NEW ROSE HOTEL
(director/writer: Abel Ferrara; screenwriters: Christ Zois/based on the short story by William Gibson; cinematographer: Ken Kelsch; editors: Jim Moll/Anthony Redman; cast: Willem Dafoe (X), Christopher Walken (Fox), Asia Argento (Sandi), Yoshitaka Amano (Hiroshi), Annabella Sciorra (Madame Rosa), John Lurie (Man in bar conversing), Ryuichi Sakamoto (Hiroshi’s Executive), Gretchen Mol (Hiroshi’s Wife); Runtime: 92; Avalanche; 1998)
“Decadence rules the day for Abel Ferrara’s offbeat soft porn look at how the modern world has come up with a new criminal type — the international corporate raider.”
Reviewed by Dennis Schwartz
Decadence rules the day for Abel Ferrara’s offbeat soft porn look at how the modern world has come up with a new criminal type — the international corporate raider. The problem with the film, as an original and diverting story as it is, is that it is too confusing to follow and suffers from a sense that it is too “hip” for its own good. But even as the film failed to be as good as it could have been, it was still entertaining, insightful, and visually engaging.
Willem Dafoe as X and a gimpy Christopher Walken as Fox play two corporate raiders who hatch this fantastic plot to kidnap a Japanese geneticist, who is involved with mutating a virus that could cure the common cold. The scientist is Hiroshi (Yoshitaka Amano-a designer of video games), who is married to a German woman (Mol) and has everything in the world that he could possibly want. But Fox views him as a fish out of water, someone who doesn’t fit in with those corporate scientist-types, someone who is always on the edge, which means that he has the guts to do the unexpected to break down clichés from the past.
The plan, which Fox calls elegant for its simplicity, is to get the scientist over on their side through one of the two things he has the hots for: sex. Though he is getting his share of nooky the corporate raiders sense that he doesn’t show passion, he is missing something in his life which they will provide. That something is an Italian prostitute named Sandi (Asia Argento-the daughter of the Italian cult horror director). She will be given a million dollars for her part by the two raiders and all she has to do is fall in love with him and make him fall in love with her so that he leaves his wife and science position to go with her and start life anew. Needless to say, Sandi has the body parts to fit the part she is playing.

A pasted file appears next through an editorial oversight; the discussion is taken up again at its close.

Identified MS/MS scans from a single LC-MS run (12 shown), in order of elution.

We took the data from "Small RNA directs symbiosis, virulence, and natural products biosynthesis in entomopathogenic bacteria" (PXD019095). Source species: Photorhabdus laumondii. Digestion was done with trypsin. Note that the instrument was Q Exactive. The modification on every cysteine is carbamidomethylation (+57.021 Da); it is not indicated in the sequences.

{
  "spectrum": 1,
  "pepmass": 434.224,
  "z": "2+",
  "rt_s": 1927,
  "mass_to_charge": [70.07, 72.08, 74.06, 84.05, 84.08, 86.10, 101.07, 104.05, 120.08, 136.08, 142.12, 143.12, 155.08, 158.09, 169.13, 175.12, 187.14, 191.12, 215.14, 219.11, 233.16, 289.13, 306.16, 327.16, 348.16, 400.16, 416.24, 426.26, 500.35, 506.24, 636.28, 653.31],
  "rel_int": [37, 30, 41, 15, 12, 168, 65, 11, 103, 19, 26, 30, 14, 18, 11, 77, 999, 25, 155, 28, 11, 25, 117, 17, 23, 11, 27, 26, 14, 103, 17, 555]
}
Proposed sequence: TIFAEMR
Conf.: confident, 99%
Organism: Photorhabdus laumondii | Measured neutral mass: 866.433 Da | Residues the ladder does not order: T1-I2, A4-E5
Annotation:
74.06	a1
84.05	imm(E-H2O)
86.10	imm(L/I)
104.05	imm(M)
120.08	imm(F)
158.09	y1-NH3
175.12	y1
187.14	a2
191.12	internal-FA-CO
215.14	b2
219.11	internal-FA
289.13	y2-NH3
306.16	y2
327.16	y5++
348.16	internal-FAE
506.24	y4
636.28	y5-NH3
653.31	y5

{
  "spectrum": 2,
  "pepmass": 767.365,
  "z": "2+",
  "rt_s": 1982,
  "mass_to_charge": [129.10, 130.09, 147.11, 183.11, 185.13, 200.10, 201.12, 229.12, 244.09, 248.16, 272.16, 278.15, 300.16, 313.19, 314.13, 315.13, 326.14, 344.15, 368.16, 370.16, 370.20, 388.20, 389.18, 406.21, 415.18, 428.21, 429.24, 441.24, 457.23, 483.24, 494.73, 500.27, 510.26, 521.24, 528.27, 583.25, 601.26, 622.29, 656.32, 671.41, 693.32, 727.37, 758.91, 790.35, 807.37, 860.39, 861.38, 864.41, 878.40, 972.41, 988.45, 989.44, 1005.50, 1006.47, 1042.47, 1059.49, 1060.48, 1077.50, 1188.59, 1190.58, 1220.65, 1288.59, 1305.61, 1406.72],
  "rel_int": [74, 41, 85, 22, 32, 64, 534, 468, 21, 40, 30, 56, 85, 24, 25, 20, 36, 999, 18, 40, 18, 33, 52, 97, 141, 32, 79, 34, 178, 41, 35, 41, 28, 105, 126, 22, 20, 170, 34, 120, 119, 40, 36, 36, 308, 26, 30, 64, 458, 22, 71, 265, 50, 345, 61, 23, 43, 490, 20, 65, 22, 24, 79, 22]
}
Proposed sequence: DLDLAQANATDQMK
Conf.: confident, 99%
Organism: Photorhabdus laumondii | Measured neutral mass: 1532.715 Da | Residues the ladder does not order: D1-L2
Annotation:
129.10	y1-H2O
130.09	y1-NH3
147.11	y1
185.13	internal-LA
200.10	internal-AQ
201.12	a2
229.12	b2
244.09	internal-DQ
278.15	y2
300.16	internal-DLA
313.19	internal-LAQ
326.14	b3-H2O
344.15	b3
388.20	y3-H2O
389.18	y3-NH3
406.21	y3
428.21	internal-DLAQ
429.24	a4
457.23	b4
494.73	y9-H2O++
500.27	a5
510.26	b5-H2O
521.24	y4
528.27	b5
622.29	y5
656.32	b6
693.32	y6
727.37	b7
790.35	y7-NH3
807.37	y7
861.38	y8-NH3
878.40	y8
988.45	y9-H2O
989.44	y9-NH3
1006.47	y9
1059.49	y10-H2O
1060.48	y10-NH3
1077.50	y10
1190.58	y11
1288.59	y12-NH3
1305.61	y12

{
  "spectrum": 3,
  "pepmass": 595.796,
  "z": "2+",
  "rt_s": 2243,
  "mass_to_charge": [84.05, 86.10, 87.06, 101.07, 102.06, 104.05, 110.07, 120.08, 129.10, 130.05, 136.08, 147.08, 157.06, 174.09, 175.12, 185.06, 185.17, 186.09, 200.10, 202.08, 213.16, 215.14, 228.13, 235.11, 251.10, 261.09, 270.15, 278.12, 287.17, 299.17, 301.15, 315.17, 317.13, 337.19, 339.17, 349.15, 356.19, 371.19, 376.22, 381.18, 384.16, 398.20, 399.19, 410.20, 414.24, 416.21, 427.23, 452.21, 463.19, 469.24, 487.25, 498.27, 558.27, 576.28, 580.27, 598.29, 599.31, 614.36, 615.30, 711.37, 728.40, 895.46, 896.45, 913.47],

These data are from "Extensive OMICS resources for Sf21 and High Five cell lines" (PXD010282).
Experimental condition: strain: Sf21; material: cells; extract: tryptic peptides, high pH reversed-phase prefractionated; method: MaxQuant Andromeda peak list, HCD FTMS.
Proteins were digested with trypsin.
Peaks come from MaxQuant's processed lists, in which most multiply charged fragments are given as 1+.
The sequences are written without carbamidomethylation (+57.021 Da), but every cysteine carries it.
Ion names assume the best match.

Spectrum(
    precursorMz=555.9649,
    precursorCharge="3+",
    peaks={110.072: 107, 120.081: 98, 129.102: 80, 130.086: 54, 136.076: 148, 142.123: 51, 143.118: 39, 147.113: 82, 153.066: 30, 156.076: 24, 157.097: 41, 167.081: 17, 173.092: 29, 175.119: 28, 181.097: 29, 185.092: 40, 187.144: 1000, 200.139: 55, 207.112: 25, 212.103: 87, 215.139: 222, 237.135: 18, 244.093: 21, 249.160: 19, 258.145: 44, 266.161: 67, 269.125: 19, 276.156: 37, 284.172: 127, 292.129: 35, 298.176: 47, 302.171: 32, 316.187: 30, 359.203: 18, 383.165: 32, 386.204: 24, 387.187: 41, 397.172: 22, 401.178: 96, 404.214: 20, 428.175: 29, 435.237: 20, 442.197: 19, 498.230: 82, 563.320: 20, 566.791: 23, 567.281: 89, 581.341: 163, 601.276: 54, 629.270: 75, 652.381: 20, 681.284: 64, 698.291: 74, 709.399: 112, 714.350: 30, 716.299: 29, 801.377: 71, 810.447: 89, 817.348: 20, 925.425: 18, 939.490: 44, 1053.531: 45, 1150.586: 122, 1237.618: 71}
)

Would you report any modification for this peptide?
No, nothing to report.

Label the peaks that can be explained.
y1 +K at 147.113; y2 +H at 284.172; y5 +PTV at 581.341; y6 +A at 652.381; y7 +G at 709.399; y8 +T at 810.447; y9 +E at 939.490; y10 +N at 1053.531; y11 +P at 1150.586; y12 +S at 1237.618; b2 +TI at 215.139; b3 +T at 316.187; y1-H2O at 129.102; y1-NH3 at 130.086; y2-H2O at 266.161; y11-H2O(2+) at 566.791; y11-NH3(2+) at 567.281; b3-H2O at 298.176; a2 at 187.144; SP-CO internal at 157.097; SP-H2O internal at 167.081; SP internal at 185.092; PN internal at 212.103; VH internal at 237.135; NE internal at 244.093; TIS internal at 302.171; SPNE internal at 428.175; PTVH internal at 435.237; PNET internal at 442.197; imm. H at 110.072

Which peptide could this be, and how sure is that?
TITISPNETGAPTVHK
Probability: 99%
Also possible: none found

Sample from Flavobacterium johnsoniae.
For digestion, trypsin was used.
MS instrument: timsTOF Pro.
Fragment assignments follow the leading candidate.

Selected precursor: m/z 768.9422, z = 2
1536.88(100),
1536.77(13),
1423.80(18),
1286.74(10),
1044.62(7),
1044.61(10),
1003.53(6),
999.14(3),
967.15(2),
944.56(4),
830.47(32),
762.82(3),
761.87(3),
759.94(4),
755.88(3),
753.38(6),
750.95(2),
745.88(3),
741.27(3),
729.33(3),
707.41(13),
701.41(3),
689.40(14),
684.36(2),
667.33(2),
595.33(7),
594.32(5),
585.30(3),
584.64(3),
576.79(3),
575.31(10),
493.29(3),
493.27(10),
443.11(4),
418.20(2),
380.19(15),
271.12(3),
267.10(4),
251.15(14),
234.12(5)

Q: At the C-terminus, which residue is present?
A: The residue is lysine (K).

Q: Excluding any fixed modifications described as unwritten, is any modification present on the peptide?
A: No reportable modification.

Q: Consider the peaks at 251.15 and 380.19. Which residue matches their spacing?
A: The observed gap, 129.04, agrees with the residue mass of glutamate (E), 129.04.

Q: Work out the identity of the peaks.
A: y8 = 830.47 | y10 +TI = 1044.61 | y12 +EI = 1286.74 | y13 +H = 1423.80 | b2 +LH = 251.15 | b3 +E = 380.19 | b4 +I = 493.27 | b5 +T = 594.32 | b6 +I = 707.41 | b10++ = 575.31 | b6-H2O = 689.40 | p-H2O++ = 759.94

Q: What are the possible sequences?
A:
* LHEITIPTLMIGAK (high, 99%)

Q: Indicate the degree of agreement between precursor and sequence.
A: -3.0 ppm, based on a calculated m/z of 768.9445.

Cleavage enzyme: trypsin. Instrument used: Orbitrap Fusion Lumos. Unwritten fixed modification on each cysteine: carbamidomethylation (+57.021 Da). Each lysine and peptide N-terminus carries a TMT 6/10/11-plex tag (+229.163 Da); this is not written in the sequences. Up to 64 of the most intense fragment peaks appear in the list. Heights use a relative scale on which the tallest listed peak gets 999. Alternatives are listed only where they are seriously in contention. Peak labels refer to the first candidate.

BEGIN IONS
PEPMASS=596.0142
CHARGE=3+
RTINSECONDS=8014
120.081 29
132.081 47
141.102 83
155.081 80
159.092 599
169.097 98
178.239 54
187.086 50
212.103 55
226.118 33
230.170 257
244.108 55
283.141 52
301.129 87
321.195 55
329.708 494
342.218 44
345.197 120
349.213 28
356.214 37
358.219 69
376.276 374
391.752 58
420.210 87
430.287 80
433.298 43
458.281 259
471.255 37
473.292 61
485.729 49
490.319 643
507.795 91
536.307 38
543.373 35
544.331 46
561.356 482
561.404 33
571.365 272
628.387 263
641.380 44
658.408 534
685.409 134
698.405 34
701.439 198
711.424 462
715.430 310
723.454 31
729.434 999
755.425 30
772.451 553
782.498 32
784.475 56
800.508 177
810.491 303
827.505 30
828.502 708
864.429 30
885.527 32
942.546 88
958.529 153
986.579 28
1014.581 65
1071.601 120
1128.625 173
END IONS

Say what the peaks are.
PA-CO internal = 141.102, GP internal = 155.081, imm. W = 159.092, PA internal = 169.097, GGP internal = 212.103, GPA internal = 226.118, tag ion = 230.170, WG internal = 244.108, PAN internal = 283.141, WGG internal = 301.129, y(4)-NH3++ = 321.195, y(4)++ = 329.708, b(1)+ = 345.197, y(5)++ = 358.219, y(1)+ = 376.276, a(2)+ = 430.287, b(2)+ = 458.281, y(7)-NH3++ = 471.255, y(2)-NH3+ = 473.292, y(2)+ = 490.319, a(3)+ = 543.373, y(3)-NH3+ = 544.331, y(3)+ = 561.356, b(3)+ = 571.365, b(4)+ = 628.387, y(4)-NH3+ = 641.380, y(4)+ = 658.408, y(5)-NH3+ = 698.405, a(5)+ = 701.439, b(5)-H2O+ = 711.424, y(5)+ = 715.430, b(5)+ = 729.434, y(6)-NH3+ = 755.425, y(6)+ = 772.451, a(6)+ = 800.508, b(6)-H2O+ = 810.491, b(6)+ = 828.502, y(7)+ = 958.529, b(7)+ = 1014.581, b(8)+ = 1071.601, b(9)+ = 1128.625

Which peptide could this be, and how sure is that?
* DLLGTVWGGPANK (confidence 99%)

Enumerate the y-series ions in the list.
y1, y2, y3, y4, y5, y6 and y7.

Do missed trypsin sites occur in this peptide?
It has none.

The film is meant for one to get lost in its kinky sexual encounters, in its opium dream sequence, in its half-baked aphorisms constantly pouring out of Fox’s secretive mind, and for one to be enamored by a web of corporate espionage ventures into sleek offices and down dark noir passages and across unknown cities. It makes the most casual conversation between the parties seem couched in double-meaning — while in reality, everyone seems to be on video surveillance.
Fox and X, plan to sell Hiroshi to a rival corporation for $100 million dollars, though Fox as the leader, continually says he is not in it for the money- but, “That knowledge is virtue. The unexamined life is not worth living.”
I enjoyed the film more for its style than anything else. It was shot in such exacting detail, its colorful sets were made up of visions not seen in other sci-fi films; it also allowed for a certain pleasure to be induced from overhearing the odd conversations. Fox’s haiku is a good example of the meaningful nonsense the film conveyed, as he recites to X the poem he just wrote:
“A dog walks into a bardressed in a suit and a tieand orders a Scotch and a toilet water.”
Things work out too well for the two raiders: Hiroshi leaves his wife and goes with Sandi to Marrakech, and is given a science lab specially built for him. But something mysterious soon happens and the last 20 minutes of the film repeats what happened so far, but adding new details and a different way of looking at it. The murky ending will not be pleasing to most viewers, as they try to make sense of what is happening.
REVIEWED ON 1/18/2000 GRADE: C+